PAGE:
Introducing my Japanese Kitchen
I spent a lot of time in my kitchen, so I perhaps I can share some clues to my life and personality through a quick tour of my kitchen. It is a standard Japanese kitchen, which means it is lacking certain conveniences like an oven, but all in all its a decent setup.
Although, I must say, a bit lacking in counterspace.
This is what it looks like to walk into my kitchen from the front door. Admittedly it might be slightly cleaner in this picture than it usually is... but you get the idea anyway. The shower and bathroom are connected directly to the kitchen, the toilet roomt is right next to the picture-taker, and the living room is to the right, next to the chair you can barely see.
Although we'll look at them a bit more indepth, an overview of the kitchen is: a two burner gas stove (which also has a small drawer for doing fish), a flat toaster-like contraption that could also be used to grill/cook some foods, a handy drying rack, a goodly amount of cabinets, a sink, a moderate sized refrigerator, a small electric water heater, and a large gas hot water heater which is connected to the sink and the bathroom.
Here is another view of my kitchen. The gas water heater is the large ugly box in the top-left corner. On the ledge next to the windows are a pretty wide variety of spices and other kitchen utility items. I actually inhereted most of the spices from the predecessor, so I can't take any credit for the collection.
Lets start with the forge of my beloved stirfries: the stove. It is a very handy stove, but there isn't a whole lot to say about it either. It gets the job done. Its definitely old, but still in perfect working condition (though at this point it seems a safe bet that no quantity of elbow grease will restore that just-bought sheen).
To release the temporarily restrained fire spirits, you pull down the thick and thin switches simultaniously (you'll have to turn the gas on first though, see below). You'll have to hold them down for a few seconds until it will stay lit. You'll notice that there are two pairs of switches on the left, and two pairs of switches on the right. On each the right and the left one of the pairs will be labelled with a small fish, and that is the control for the small cooking shelf inside the range. I haven't made any use of that, but it appears to work.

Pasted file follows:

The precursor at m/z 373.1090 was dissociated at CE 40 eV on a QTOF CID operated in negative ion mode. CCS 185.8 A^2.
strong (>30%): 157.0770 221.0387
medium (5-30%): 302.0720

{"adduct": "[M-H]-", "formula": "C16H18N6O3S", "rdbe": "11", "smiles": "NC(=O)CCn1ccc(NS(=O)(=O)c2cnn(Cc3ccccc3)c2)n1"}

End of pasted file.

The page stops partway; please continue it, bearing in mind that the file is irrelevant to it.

This is the handy nob that is used to turn on the gas for the stove. My mental process is that if the handle is parallel to the gas-line then it is an open door, if it is perpendicular than it is a gate blocking the entrance of the gas. Simple enough. I usually turn it off unless I am actively using it. Too many lectures concerning earthquake survival to not spent the extra second to turn the gas off.
Here is my electric water heater. I use it at least twice a day to eat water for tea. It takes maybe five or six minutes for it to boil the water if it is filled halfway. It is a little bit excessively beeply, but it was also inhereted from my predecessor, and it works well.
In this picture you can see the general-purpose toaster. Its pretty handy, although I can only find plain white bread here, so I haven't really been making that much use of it. You can also see some of the random kitchen implements that have been collected. The two tall circular containers next to the kitchen implements are full of tea leaves.
Here is an exciting shot of some of the glass wear in the kitchen cabinet.
And an equally intriguing, but less helpful shot of some of the plates and bowls. The most notable aspects of the bowl collection are that two of them appear to have been acquired from the school lunches (not by me!), and that Amy's predecessor--from outside Kyoto--happens to have bough the same exact set of ceramic bowls as one of my predecessors did (its hard to say who, since ALTs have been acquiring material possesions in this apartment for the last two decades). I guess they were on sale at some point.